The European Commission (EC) recently launched formal antitrust investigations to assess whether Motorola Mobility, Inc. (Motorola) exploited its standard essential patents (SEPs) related to industry standards in wireless networking technologies to distort competition. An SEP is a patent, the rights to which are required for compliance with an industry standard. These investigations highlight the tension between the potential for efficiency gains and the potential for holdup that are both inherent in efforts by standards-setting organizations (SSOs). These issues are intertwined with the strategic incentives generated by network externalities in the rapidly expanding smartphone and wireless networking industries. Firms’ drive to establish their products as leaders in these new markets can generate incentives for anticompetitive strategic behavior, including exploiting patents to raise rivals’ costs or foreclose competition.
The EC will investigate complaints from Apple and Microsoft that Motorola violated commitments to license its SEPs under “fair, reasonable and non-discriminatory” (FRAND) terms and required excessively high royalties for its SEPs. Apple and Microsoft were disturbed because Motorola had brought actions alleging that products, such as the iPhone, iPad and Xbox, that depend on the SEPs for compliance with industry standards had infringed its patents. Motorola has won preliminary rulings from administrative law judges at the U.S. International Trade Commission (ITC) against Apple and Microsoft for infringement of its patents related to cellular network standards and the H.264 video compression standard. Under ITC rules, preliminary rulings are subject to review by the full commission. A final ruling is expected in August 2012 and could result in a ban on imports of the infringing products. Motorola also recently won an injunction against Microsoft in a German court and continues to seek injunctive relief against Apple in Germany.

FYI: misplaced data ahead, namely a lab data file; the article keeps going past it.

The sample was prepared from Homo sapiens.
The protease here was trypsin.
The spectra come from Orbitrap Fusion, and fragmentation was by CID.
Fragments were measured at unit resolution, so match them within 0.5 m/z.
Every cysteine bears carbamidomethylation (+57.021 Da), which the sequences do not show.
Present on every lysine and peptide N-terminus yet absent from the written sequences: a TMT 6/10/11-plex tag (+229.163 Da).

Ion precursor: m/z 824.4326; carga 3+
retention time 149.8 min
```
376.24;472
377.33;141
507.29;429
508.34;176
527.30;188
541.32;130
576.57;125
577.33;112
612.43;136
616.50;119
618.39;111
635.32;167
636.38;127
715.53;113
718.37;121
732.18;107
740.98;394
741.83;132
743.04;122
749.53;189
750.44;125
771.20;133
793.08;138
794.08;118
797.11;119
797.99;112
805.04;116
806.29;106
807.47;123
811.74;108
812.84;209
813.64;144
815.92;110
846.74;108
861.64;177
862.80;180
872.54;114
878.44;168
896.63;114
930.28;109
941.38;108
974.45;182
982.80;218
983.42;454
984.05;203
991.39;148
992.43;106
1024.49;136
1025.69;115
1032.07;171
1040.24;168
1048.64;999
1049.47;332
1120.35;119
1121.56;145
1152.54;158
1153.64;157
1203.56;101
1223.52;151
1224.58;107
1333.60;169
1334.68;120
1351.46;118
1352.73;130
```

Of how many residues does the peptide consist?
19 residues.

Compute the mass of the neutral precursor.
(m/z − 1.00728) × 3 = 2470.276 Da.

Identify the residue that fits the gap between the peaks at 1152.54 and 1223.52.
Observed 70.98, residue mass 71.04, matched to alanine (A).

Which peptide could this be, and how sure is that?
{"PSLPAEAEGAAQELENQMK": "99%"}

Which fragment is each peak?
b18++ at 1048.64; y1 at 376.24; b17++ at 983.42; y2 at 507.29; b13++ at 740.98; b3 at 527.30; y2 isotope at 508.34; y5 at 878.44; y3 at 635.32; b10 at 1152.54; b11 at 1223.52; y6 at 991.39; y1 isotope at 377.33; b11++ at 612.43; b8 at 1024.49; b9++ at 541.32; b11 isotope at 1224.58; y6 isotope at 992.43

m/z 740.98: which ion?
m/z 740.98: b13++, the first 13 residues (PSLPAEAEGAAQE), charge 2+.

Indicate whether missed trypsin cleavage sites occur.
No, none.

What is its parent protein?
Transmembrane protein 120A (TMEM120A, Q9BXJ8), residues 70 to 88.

In high-technology industries, SSOs, such as the Institute of Electrical and Electronics Engineers (IEEE) and the International Telecommunications Union (ITU), enable member firms to agree on common technological standards and thus ensure interoperability among devices, networks, and software. Common standards may create cost savings for firms and reduce switching costs for consumers, which in turn can increase price competition. Once a patent has been chosen as part of the standard, however, the patent holder can “hold up” competitors by refusing to grant licenses or by setting very high royalties. SSOs reduce the likelihood of holdup by adopting rules that require members to identify essential patents and to agree to license their essential patents on FRAND terms. These rules can reduce but may not eliminate the risk of holdup. Since complex technologies often involve multiple interrelated patents and each firm often holds a multitude of complementary patents, the disclosure of essential patents may be imperfect and disputes can arise over which patents are adopted as part of the standard. Since patented technology is novel by definition, it can be difficult to determine a reasonable royalty.